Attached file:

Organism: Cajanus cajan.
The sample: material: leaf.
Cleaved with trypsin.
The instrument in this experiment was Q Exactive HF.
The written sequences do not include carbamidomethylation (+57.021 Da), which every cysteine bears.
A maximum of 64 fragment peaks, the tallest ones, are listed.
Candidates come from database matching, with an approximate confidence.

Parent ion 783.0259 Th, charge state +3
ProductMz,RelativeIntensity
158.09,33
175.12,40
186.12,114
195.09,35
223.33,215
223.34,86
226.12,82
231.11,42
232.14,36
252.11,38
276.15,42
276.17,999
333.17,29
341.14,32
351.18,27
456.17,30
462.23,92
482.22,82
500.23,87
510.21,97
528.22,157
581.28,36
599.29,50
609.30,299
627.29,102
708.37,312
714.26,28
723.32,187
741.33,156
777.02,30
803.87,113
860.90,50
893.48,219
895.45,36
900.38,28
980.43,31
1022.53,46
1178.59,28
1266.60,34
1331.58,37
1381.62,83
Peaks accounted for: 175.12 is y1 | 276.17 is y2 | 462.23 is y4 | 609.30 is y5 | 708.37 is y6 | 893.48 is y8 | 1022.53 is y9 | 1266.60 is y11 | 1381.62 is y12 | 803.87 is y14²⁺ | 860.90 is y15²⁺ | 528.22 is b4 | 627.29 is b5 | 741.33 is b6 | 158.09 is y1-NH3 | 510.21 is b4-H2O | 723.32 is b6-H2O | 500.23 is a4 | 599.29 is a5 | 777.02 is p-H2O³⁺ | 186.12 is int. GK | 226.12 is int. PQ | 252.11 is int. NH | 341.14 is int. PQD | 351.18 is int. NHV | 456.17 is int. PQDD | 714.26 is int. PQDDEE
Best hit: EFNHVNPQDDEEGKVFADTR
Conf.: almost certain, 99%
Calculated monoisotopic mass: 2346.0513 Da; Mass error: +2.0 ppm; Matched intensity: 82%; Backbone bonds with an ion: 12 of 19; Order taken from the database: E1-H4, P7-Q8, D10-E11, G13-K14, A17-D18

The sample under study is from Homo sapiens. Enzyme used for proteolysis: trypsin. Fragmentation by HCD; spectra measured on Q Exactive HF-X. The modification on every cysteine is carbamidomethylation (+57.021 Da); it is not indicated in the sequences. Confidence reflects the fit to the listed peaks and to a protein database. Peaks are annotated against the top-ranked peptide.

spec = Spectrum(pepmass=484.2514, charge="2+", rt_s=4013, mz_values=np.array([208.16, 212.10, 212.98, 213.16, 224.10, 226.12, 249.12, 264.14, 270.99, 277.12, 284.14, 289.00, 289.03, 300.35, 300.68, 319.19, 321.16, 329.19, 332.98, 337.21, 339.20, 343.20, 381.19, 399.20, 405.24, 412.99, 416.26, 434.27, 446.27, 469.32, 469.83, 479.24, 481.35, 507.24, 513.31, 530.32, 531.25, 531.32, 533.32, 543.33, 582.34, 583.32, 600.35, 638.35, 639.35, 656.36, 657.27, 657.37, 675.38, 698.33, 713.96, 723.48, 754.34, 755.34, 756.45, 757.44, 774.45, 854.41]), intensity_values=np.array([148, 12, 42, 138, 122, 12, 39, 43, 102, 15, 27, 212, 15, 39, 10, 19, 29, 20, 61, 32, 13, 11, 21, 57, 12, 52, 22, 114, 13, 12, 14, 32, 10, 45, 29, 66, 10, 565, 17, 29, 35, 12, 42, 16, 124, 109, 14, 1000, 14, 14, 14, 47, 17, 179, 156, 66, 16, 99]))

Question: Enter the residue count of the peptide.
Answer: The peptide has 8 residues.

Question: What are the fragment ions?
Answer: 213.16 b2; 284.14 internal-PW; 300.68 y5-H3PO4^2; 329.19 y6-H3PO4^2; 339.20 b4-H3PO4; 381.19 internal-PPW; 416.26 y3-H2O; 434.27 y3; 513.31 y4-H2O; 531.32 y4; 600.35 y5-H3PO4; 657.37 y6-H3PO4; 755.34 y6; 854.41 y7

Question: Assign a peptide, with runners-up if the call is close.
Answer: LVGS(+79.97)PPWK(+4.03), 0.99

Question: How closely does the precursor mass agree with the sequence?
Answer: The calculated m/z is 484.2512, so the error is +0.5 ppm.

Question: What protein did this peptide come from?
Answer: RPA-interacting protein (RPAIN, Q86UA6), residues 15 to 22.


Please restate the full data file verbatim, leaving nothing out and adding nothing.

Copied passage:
Organism: Cajanus cajan.
The sample: material: leaf.
Cleaved with trypsin.
The instrument in this experiment was Q Exactive HF.
The written sequences do not include carbamidomethylation (+57.021 Da), which every cysteine bears.
A maximum of 64 fragment peaks, the tallest ones, are listed.
Candidates come from database matching, with an approximate confidence.

Parent ion 783.0259 Th, charge state +3
ProductMz,RelativeIntensity
158.09,33
175.12,40
186.12,114
195.09,35
223.33,215
223.34,86
226.12,82
231.11,42
232.14,36
252.11,38
276.15,42
276.17,999
333.17,29
341.14,32
351.18,27
456.17,30
462.23,92
482.22,82
500.23,87
510.21,97
528.22,157
581.28,36
599.29,50
609.30,299
627.29,102
708.37,312
714.26,28
723.32,187
741.33,156
777.02,30
803.87,113
860.90,50
893.48,219
895.45,36
900.38,28
980.43,31
1022.53,46
1178.59,28
1266.60,34
1331.58,37
1381.62,83
Peaks accounted for: 175.12 is y1 | 276.17 is y2 | 462.23 is y4 | 609.30 is y5 | 708.37 is y6 | 893.48 is y8 | 1022.53 is y9 | 1266.60 is y11 | 1381.62 is y12 | 803.87 is y14²⁺ | 860.90 is y15²⁺ | 528.22 is b4 | 627.29 is b5 | 741.33 is b6 | 158.09 is y1-NH3 | 510.21 is b4-H2O | 723.32 is b6-H2O | 500.23 is a4 | 599.29 is a5 | 777.02 is p-H2O³⁺ | 186.12 is int. GK | 226.12 is int. PQ | 252.11 is int. NH | 341.14 is int. PQD | 351.18 is int. NHV | 456.17 is int. PQDD | 714.26 is int. PQDDEE
Best hit: EFNHVNPQDDEEGKVFADTR
Conf.: almost certain, 99%
Calculated monoisotopic mass: 2346.0513 Da; Mass error: +2.0 ppm; Matched intensity: 82%; Backbone bonds with an ion: 12 of 19; Order taken from the database: E1-H4, P7-Q8, D10-E11, G13-K14, A17-D18

The sample under study is from Homo sapiens. Enzyme used for proteolysis: trypsin. Fragmentation by HCD; spectra measured on Q Exactive HF-X. The modification on every cysteine is carbamidomethylation (+57.021 Da); it is not indicated in the sequences. Confidence reflects the fit to the listed peaks and to a protein database. Peaks are annotated against the top-ranked peptide.

spec = Spectrum(pepmass=484.2514, charge="2+", rt_s=4013, mz_values=np.array([208.16, 212.10, 212.98, 213.16, 224.10, 226.12, 249.12, 264.14, 270.99, 277.12, 284.14, 289.00, 289.03, 300.35, 300.68, 319.19, 321.16, 329.19, 332.98, 337.21, 339.20, 343.20, 381.19, 399.20, 405.24, 412.99, 416.26, 434.27, 446.27, 469.32, 469.83, 479.24, 481.35, 507.24, 513.31, 530.32, 531.25, 531.32, 533.32, 543.33, 582.34, 583.32, 600.35, 638.35, 639.35, 656.36, 657.27, 657.37, 675.38, 698.33, 713.96, 723.48, 754.34, 755.34, 756.45, 757.44, 774.45, 854.41]), intensity_values=np.array([148, 12, 42, 138, 122, 12, 39, 43, 102, 15, 27, 212, 15, 39, 10, 19, 29, 20, 61, 32, 13, 11, 21, 57, 12, 52, 22, 114, 13, 12, 14, 32, 10, 45, 29, 66, 10, 565, 17, 29, 35, 12, 42, 16, 124, 109, 14, 1000, 14, 14, 14, 47, 17, 179, 156, 66, 16, 99]))

Question: Enter the residue count of the peptide.
Answer: The peptide has 8 residues.

Question: What are the fragment ions?
Answer: 213.16 b2; 284.14 internal-PW; 300.68 y5-H3PO4^2; 329.19 y6-H3PO4^2; 339.20 b4-H3PO4; 381.19 internal-PPW; 416.26 y3-H2O; 434.27 y3; 513.31 y4-H2O; 531.32 y4; 600.35 y5-H3PO4; 657.37 y6-H3PO4; 755.34 y6; 854.41 y7

Question: Assign a peptide, with runners-up if the call is close.
Answer: LVGS(+79.97)PPWK(+4.03), 0.99

Question: How closely does the precursor mass agree with the sequence?
Answer: The calculated m/z is 484.2512, so the error is +0.5 ppm.

Question: What protein did this peptide come from?
Answer: RPA-interacting protein (RPAIN, Q86UA6), residues 15 to 22.